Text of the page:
Skip to main content

New Horizons: STEM Club Helps Ohio Girls Take The Lead In 3D Printing

Bruce Watson
September 25, 2017
When Jessica Hughes moved to Cincinnati in 2016 for a new job as a sixth-grade STEM teacher, she noticed that something was amiss. Along one wall of her classroom sat three 3D printers, which she planned to use to teach her students about computer-aided design (CAD) and 3D printing. The boys in her class quickly took to the machines. “Many of them were in Lego leagues and robotics competitions, and they already had a lot of experience with CAD design and 3D printing,” she says. But these concepts were brand new to the girls. By the time the girls entered Hughes’ classroom, they were already far behind their male counterparts. “The disparity was disheartening.”
She decided to nip the problem in the bud and address it one grade earlier by creating a girls’ 3D-printing club for the fifth graders at her school. Once a week, the girls could meet for an hour after school to learn about CAD — a key digital design tool that allows engineers to develop and test their ideas inside a computer — and build their own 3D projects.

 width= Top: Ohio teacher Jessica Hughes discovered the boys in her sixth-grade class had greater experience with engineering design and 3D printing than the girls. She decided to bridge that gap by forming a 3D-printing club for fifth-grade girls. Above: The girls meet every week after school to learn about computer-aided design (CAD). Images credit: GE Additive.

To find resources, Hughes called the Greater Cincinnati STEM Collaborative (GCSC). The community group promotes science, technology, engineering and math, and includes representatives from Procter & Gamble, Duke Energy, General Electric and other large companies in the Cincinnati area.

Hughes quickly adapted the group’s CAD curriculum for her club and also reached out to GE and its program called GEMS — Girls in Engineering, Math and Science — which connects female engineers with young mentees. “They were just as excited as I was,” she recalls. “Every week for the next three and a half months, GEMS from GE came to my classroom to work with my girls,” Hughes recalls.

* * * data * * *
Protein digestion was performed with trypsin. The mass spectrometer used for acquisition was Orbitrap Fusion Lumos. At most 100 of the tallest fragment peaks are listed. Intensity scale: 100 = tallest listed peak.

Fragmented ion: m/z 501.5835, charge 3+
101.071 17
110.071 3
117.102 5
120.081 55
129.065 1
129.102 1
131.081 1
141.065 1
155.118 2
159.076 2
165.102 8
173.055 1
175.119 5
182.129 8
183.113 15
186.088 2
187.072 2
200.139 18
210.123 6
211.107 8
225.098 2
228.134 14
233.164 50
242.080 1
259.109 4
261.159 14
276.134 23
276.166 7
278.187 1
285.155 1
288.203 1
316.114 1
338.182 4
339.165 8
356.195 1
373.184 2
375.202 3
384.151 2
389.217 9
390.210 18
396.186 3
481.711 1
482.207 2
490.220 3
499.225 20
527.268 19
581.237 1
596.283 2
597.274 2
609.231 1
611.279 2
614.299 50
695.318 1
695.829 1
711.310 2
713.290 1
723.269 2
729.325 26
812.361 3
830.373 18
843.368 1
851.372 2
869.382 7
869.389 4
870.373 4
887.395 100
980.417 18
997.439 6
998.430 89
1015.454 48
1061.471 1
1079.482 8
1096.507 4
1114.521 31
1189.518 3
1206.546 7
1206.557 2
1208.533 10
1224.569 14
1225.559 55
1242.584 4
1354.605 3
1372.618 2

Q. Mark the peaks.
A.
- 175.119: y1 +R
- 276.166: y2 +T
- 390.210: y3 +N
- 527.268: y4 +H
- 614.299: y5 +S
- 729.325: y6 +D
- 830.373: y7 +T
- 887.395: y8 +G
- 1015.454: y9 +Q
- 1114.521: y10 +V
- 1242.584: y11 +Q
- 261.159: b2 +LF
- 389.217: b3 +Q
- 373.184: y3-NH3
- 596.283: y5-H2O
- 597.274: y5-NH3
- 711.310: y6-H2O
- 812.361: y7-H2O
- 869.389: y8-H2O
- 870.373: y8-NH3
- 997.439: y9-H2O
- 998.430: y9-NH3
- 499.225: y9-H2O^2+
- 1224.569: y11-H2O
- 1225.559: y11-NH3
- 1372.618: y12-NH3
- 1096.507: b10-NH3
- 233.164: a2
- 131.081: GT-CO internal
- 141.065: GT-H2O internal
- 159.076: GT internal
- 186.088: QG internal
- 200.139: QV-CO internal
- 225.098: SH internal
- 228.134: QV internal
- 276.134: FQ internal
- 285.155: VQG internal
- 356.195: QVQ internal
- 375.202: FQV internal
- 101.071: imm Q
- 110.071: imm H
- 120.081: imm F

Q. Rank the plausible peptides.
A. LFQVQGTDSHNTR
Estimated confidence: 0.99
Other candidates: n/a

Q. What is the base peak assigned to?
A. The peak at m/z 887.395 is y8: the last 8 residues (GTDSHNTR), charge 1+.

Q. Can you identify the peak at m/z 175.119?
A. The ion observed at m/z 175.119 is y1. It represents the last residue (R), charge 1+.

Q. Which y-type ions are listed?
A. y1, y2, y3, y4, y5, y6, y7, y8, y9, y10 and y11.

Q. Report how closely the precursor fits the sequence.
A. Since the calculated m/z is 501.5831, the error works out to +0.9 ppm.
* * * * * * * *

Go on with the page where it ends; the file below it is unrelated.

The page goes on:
During club meetings, the GE mentors talked to the students about their projects, gave them advice and helped them unravel the mysteries of CAD. They also talked about their jobs, their careers, their responsibilities, and what it's like being a female in their position. “It helped my girls make connections to real life and STEM careers,” Hughes says. “It opened their eyes to possibilities.”

 width= “Girls tend to have forced blinders, where they see their futures in nursing and teaching, instead of engineering and the sciences,” says Hughes. “I want to take those blinders off.”

Later, GE invited Hughes and the girls to visit their Additive Technology Center in Cincinnati, a cutting-edge facility where GE engineers are developing 3D-printed parts for jet engines. When they arrived, they got a surprise: Their GEMS mentors were there. The women shared lunch with the girls and showed them movies about additive manufacturing techniques, which include 3D printing. Then they toured the facility and checked out the industrial-grade, laser-powered 3D printers that were building complex parts, layer by layer, from fine metallic powder. “The girls were just mesmerized,” Hughes says. “Seeing these 3D printers that were fabricating metal pieces from sparks and powder was mind-blowing. They immediately started talking about the things they could make.”

This fall, Hughes is seeing the impact of her efforts. In her sixth-grade CAD classroom, many of the girls from her club have emerged as leaders. “In one of my classes, a boy asked how to align a hole in the center of his design,” Hughes says. “I wasn’t sure how to help him, but one of my girls went up to the board and showed the entire class how to do it. It was pretty amazing.”

 width= Hughes also invited mentors from GE's GEMS — Girls in Engineering, Math and Science — to teach the club about what it's like to work engineering. “It helped my girls make connections to real life and STEM careers,” she says. “It opened their eyes to possibilities.” Image credit: GE Additive

The girls have also taken the lead with the club. Hughes originally planned to offer it only to her fifth graders this year, but the returning sixth graders weren’t ready to give it up. They’ve remained heavily involved, mentoring the fifth graders and working on their own projects.

Hughes has achieved her original goal but realizes that there still is much to be done. “Girls tend to have forced blinders, where they see their futures in nursing and teaching, instead of engineering and the sciences,” she says. “I want to take those blinders off.”